Optometrist vs. Ophthalmologist: What’s the Difference?

Jun 2, 2021 | Optometry

Optometrist vs. Ophthalmologist: What’s the Difference?

People seeking eye care can be baffled by the options available to them—all of which start, in fact, with the prefix “op-.” A search for local eye doctors will turn up optometrists and ophthalmologists, not to mention opticians, who are not doctors at all. Patients want to know the differences between these eye doctors in order to get the most affordable and appropriate care available. So what’s the difference between an optometrist and an ophthalmologist? Let’s break down some of the similarities and differences.


Optometrists’ practices are common across America. When people talk about going to “the eye doctor,” what they really mean in most cases is their optometrist. Optometrists are primarily concerned with examining the eye and making diagnoses and treatment when necessary. They also provide the prescriptions for corrective eyeglasses.

Must like dentists, optometrists are specialists who have attended school for their specific area of expertise. They must complete four years of undergraduate education, preferably with a premed concentration, followed by four years of optometry school. There are 23 of these schools throughout the United States, along with two in Canada (one English, one French); most are schools within larger universities.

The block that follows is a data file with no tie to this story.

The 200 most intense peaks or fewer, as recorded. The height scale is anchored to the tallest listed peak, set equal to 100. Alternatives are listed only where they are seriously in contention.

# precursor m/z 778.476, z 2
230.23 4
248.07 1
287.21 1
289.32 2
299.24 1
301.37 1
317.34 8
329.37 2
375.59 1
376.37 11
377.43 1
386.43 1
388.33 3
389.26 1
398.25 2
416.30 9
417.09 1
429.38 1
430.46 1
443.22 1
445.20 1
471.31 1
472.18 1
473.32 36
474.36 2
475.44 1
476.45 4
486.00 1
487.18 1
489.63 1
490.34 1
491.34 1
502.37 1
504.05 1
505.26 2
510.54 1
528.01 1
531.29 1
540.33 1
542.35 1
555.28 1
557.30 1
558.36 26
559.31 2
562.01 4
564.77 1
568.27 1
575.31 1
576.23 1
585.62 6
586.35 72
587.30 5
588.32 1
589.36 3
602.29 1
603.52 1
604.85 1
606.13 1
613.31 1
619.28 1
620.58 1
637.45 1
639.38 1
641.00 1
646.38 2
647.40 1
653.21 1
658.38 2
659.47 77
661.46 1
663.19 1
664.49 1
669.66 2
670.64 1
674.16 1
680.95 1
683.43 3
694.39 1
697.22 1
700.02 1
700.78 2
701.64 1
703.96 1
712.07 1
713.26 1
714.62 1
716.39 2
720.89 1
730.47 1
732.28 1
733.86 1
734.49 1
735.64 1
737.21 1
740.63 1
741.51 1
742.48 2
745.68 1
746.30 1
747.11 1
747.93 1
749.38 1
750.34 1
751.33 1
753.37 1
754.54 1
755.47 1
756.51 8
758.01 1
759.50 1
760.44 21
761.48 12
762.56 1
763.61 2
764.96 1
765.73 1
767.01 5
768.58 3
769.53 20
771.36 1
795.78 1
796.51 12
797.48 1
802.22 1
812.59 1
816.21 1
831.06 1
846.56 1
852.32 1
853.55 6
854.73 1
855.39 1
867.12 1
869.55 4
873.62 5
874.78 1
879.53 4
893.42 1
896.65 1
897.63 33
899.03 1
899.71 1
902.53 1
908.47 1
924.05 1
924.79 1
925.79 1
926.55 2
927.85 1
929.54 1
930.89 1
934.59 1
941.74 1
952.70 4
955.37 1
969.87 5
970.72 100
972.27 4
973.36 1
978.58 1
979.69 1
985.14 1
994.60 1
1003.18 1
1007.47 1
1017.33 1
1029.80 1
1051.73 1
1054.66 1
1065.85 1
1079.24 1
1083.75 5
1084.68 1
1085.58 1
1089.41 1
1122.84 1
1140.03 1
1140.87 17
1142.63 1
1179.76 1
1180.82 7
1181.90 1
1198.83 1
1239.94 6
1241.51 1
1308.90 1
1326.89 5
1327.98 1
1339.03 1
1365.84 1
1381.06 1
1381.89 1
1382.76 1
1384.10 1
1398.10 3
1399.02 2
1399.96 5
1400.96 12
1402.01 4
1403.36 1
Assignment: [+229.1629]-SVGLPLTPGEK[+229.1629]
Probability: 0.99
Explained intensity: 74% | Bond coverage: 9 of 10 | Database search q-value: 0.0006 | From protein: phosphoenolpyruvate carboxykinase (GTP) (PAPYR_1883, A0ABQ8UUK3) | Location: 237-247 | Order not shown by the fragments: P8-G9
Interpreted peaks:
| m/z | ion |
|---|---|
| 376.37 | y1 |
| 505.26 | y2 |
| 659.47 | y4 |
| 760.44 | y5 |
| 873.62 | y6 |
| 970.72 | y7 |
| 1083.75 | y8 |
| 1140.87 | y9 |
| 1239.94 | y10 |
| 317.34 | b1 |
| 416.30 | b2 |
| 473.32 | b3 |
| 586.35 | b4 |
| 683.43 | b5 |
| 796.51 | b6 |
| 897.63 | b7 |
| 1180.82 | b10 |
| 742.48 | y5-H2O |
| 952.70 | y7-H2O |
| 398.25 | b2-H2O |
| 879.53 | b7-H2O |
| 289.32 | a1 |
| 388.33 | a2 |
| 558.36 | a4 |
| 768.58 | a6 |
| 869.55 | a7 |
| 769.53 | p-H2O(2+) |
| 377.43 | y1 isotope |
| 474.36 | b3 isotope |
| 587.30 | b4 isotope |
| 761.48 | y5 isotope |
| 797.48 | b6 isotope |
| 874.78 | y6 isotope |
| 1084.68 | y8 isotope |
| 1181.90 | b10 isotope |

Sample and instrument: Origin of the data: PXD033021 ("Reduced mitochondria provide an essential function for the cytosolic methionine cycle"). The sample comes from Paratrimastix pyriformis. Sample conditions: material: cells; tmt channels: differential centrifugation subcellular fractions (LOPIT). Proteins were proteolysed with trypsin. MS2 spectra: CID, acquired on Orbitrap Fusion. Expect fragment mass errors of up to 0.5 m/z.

Ophthalmologists and optometrists are also both doctors of the eye. However, while optometrists hold a Doctor of Optometry degree, or OD, ophthalmologists complete even more education. All ophthalmologists are medical doctors who specialize beyond their MD. Your ophthalmologist will have completed not only undergraduate and medical school courses of study but also a one-year internship followed by three to four years in residency. Having completed this more rigorous course of study, ophthalmologists—unlike optometrists—are licensed to perform surgical procedures on the eye. This includes treating vision with LASIK surgery. An ophthalmologist is also qualified to remove lenses that have grown cloudy with cataracts and replace them with artificial lenses, restoring clear vision in patients.

Tools of the Trades

One area that elides the difference between optometrists and ophthalmologists is that both professionals can screen their patients for glaucoma. Automated Ophthalmics can supply optometrists and ophthalmologists alike with Tono-Pen tip covers, which keep handheld tonometers sanitary.